Howay the entertainers: Reliving Newcastle's 1995/96 title challenge, by the players
Newcastle United 0-1 Manchester United
St James’ Park, March 4, 1996
Popular myth has it that beginning with their defeat to closest rivals Manchester United in March, Keegan’s team capitulated
Time can do funny things to the memory. Popular myth has it that beginning with their defeat to closest rivals Manchester United in March, Keegan’s team capitulated; their naïve football and lack of trophy-winning nous finally catching up with them. In fact, a loss and a draw going into the top-two clash had seen a lead that was once 12 points cut to only four, but the Premier League title was still very much in Newcastle’s hands. “I knew that if we played our best, we could beat anyone,” says defender John Beresford. “It’s a great feeling to have, going into a game. And for the first 45 minutes we absolutely battered them.”
Indeed they did. Twice Ferdinand was foiled by Peter Schmeichel, while Albert’s free-kick rattled the crossbar and Faustino Asprilla fired over from the rebound with the goal at his mercy. The visitors didn’t land a meaningful blow. As Keegan said afterwards: “If ever a team has been hammered 0-0 at half-time, that was it.” At the interval he’d encouraged his team to “just do the same again”.
But early in the second half, Newcastle were hit with a sucker punch. “I remember getting dragged infield, and when they dinked the ball to the back post, I thought: ‘Oh s**t’,” recalls Beresford. “And when the ball came to [Eric] Cantona I threw everything in the way. If he had caught the ball properly, it would have smashed straight into me and probably rebounded out for a throw-in or a corner, but he scuffed it into the ground and it went under me and into the far corner of the net. There are certain moments in every player’s career that you replay in your head, and that’s one of mine, but it’s one of those things – I’m not still having therapy or anything!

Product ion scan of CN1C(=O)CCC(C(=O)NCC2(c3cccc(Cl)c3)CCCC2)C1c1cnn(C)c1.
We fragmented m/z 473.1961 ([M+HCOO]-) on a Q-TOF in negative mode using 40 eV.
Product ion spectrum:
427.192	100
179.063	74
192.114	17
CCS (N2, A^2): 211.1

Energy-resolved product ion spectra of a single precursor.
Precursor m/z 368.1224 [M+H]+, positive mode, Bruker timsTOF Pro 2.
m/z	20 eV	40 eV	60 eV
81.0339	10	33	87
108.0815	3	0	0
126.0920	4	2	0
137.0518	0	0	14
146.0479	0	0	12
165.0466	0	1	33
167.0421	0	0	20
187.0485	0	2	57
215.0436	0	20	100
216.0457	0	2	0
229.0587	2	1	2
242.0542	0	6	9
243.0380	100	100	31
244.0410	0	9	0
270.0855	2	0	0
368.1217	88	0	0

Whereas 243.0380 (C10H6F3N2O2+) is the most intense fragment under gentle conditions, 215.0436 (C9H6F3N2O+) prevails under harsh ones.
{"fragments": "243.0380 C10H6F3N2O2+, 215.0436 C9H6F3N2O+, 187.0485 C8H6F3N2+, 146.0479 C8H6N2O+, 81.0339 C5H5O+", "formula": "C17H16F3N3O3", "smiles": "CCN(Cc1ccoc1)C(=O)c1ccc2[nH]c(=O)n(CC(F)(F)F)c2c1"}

“What I remember just as clearly, though, is a chance I had in the first half, but I overran the ball and Schmeichel gathered it. I remember David Batty turned to me and said: ‘You had a chance to nail him there’, and he was right. I should’ve just left my foot in on Schmeichel and taken a booking. I know it sounds cynical but he was ridiculously good that season – even better than Cantona – and in that game especially. There are certain players you need to stop from having influence any way you can. He’s a lot bigger than me, mind, so I’d have had to get in there quick and then piss off!”
Shell-shocked from Cantona’s goal, the Toon were a shadow of their first-half selves and Ferguson’s side ran out comfortable winners (albeit by a single goal). Just one point now separated the two teams. “There was an eerie silence in the changing room afterwards,” says Beresford. “Keegan said: ‘Look, we’ve played well – don’t get down about it. Let’s go again.’”
And go again they did, winning their next game 3-0 against West Ham. Beresford continues: “It’s a misconception that it all fell apart after that game, and I still find that frustrating now. Two seasons later, Manchester United were miles ahead of Arsenal [leading by 11 points in March] but nobody accused them of throwing it away. But because of the way we played, nobody gave Manchester United credit for playing better in the second half of the season. I don’t look back on that game and think: ‘That was when we lost the league’ – although it certainly didn’t help.”